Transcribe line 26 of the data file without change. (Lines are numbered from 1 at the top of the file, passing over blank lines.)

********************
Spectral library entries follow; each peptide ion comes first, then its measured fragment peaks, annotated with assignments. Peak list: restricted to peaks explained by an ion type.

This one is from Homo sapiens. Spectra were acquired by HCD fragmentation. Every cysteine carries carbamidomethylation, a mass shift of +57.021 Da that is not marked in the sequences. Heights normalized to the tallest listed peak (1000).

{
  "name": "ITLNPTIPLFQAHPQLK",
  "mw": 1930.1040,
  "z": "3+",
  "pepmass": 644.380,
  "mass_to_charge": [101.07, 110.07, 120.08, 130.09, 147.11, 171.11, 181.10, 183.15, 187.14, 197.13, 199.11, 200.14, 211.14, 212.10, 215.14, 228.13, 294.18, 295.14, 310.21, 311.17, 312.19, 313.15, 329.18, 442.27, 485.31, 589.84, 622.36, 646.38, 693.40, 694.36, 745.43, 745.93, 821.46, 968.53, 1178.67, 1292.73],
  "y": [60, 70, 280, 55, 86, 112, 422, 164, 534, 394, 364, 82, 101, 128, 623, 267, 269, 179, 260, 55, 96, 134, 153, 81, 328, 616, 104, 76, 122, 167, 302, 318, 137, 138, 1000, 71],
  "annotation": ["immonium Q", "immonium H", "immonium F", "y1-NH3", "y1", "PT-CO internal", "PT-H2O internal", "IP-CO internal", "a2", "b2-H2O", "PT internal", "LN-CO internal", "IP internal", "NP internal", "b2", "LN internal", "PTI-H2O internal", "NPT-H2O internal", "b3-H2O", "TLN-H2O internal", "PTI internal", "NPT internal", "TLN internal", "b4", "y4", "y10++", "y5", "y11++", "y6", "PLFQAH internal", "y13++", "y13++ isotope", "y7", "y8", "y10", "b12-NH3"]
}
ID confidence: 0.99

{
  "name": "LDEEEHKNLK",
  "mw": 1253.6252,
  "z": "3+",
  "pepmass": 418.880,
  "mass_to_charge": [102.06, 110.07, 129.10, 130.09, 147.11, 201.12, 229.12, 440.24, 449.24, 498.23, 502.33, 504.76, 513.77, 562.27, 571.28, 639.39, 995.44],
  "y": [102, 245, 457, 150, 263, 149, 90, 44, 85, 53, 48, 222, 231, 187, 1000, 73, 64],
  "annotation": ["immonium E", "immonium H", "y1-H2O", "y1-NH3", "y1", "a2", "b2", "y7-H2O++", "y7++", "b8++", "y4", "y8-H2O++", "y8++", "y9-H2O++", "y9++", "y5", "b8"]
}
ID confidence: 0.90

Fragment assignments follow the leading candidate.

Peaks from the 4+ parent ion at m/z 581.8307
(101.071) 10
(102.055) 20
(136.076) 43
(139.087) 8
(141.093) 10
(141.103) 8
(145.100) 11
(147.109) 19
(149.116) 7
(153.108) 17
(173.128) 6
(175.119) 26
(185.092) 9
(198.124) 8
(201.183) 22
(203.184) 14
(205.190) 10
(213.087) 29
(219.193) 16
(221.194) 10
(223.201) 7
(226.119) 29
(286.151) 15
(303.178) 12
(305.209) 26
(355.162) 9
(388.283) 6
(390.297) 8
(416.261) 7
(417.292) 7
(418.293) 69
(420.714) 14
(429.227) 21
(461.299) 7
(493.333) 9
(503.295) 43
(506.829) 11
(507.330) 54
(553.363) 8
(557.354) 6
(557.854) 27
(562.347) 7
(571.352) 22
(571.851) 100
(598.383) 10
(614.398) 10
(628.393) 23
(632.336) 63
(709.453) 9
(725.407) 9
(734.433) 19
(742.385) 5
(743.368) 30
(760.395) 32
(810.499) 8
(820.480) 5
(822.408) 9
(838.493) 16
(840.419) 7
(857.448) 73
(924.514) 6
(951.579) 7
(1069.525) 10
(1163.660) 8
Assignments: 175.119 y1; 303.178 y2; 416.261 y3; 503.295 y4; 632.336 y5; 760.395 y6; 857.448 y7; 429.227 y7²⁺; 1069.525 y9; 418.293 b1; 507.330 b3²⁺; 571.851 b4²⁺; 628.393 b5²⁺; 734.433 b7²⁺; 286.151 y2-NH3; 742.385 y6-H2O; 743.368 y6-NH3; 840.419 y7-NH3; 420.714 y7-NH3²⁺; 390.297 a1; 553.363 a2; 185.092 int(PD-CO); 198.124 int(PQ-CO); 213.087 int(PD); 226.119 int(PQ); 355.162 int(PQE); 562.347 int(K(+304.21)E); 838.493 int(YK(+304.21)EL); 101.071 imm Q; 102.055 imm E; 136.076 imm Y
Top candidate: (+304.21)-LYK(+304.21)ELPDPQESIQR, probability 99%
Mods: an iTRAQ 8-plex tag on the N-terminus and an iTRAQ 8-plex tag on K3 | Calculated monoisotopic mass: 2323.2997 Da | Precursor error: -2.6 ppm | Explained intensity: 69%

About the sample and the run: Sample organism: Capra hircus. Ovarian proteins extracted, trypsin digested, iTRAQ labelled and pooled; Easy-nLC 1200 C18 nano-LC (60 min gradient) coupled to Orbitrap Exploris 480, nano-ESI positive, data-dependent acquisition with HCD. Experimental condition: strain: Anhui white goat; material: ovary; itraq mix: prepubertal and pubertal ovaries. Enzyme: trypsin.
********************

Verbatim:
(102.055) 20